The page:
In ‘Shades of Sensuality’, the German photographer Tina Trumpp gives form to female nudes. Natural light and soft contours create a very unique, delicate and sensual image of women.
S Magazine: You are both a musician and a photographer. Which are you most and how do the two fit together?
Tina Trumpp: I’m both a sensual and creative person in general, and music and photography hold equal importance for me. I grew up in a very musical family, so it was practically inevitable to do something professionally in that direction. I discovered photography at school during the analogue days thanks to a great teacher. I was always just lucky to encounter the right people in my life and then to be able to try out different things. Right now I’m doing more photography, but that doesn’t mean that I prefer one thing over another. It’s more about a feeling and wanting to do something.
How would you describe your style and does it have anything to do with your music?
I like to photograph in daylight but also in large soft boxes, to create a light that appears soft, flattering and natural. I would describe my style as tending towards classic; trashy looks and hard light are simply not my thing. Staging the models and the ambiance is very important to me to achieve the perfect photo. I invest a lot effort during the preparation time. At the end then everything appears timelessly sober and harmonious, and that’s the same way I am with music.
Are women frequently the theme when you work on your own projects? Why? Do your pictures reflect a particular image of women that you have?
I do think that I have a certain image of women that I then try to express in my photography. I personally see women as very sensual, as well as strong and sexy. With a nude series it’s important to me to avoid any kind of sexism. The woman shouldn’t be an object of desire, but rather a beautiful, charming and dignified muse.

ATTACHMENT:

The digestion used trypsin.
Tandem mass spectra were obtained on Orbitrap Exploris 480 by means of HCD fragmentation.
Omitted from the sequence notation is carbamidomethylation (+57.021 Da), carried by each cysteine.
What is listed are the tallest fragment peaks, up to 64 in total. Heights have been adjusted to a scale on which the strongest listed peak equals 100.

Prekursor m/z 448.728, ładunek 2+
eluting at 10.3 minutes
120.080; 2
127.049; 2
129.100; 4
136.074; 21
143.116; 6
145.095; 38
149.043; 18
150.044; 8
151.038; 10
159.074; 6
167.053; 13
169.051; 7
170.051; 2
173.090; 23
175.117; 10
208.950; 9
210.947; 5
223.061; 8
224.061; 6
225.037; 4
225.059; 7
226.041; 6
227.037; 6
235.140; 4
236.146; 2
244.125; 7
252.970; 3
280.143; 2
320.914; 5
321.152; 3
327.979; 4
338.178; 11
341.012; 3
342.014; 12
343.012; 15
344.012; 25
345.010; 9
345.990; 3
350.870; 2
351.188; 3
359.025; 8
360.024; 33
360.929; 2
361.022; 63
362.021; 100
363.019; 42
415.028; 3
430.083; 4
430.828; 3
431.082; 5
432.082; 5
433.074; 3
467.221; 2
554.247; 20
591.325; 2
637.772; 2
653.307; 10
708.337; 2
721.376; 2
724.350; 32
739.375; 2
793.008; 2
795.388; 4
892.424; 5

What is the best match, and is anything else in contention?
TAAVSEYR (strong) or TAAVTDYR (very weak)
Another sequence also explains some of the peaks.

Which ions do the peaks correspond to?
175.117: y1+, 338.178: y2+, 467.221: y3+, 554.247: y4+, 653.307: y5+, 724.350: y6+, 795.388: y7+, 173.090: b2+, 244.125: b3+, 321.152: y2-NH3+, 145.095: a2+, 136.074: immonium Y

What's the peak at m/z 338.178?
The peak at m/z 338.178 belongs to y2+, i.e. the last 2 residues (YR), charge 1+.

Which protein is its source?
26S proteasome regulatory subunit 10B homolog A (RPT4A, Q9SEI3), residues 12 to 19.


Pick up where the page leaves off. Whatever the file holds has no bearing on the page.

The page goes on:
Shades of Sensuality is a nude series. Why nudes?
I’ve been wanting to do a purely nude series for a long time, but I was also looking for the perfect model. Emilie immediately understood what I wanted and what it’s all about from my perspective. I think she was able to be herself; though, of course, I gave her certain guidelines along the way. Then, on the set, a sort of rapport or a certain intimacy emerged between the two of us, that I think can be recognised in the images. Yes, the pictures are nudes, but from the perspective of a woman. Beforehand I studied other photographers who have dealt with the theme. Unfortunately, I only found a few that inspired me or that presented women in a way I could personally identify with. I think there’s a very big difference if it’s a man or a woman taking the photographs.
Your colour pictures tend to have a soft look. Why? Does this happen when the photo is taken or does post-production play an important role for you?
A lot happens on the set just like I imagine the picture later; for sure that also has to do with my classic photographic style. The art of retouching comes afterwards and it’s about manipulating only a little so that it still appears natural. Here too a certain rapport is necessary between the photographer and the re-toucher. Peter Witte from Magic Group Media and I have exactly the same taste: we both want a slightly imperfect beauty, pores should be visible, moles as well. The model’s personality should be maintained, I even want it to be more at the forefront. Pictures should be alive and not retouched to death. It’s a very important part of my photography. I also love timeless elegance.
How does your commercial work differ from you personal projects?
In fact, in my personal projects I deal primarily with the sensuality of women. Even so I really enjoy both things: every day with the camera is like a gift to me. There’s no difference between my own or commercial work.
What and by whom are you photographically influenced? Where are you aiming to go?
A number of photographers have influenced me and continue to do so: I can look at Paolo Roversi’s work time and time again, I can never get too much of it. I also admire Sebastiao Salgado and Marc Lagrange a lot.
I think I’ll continue dealing with sensual photography of women, though I can also imagine other projects. The important thing is to develop my own signature for each theme, regardless of whether it’s nudes, portraits or reportage, for example. To tell a story and to awaken the viewer’s imagination, that’s important to me. That’s what I work on and what I really “burn” for.
Link to full editorial on Leica S Magazine website here.
Photographer: Tina Trumpp
Post production: Magic Group Media, Amsterdam
Hair & Make Up: Nicole Warth
Styling: Nico Styling
Setdesign: Peter Boeck / Steffen Osvath
Special thanks to Norbert Ravizza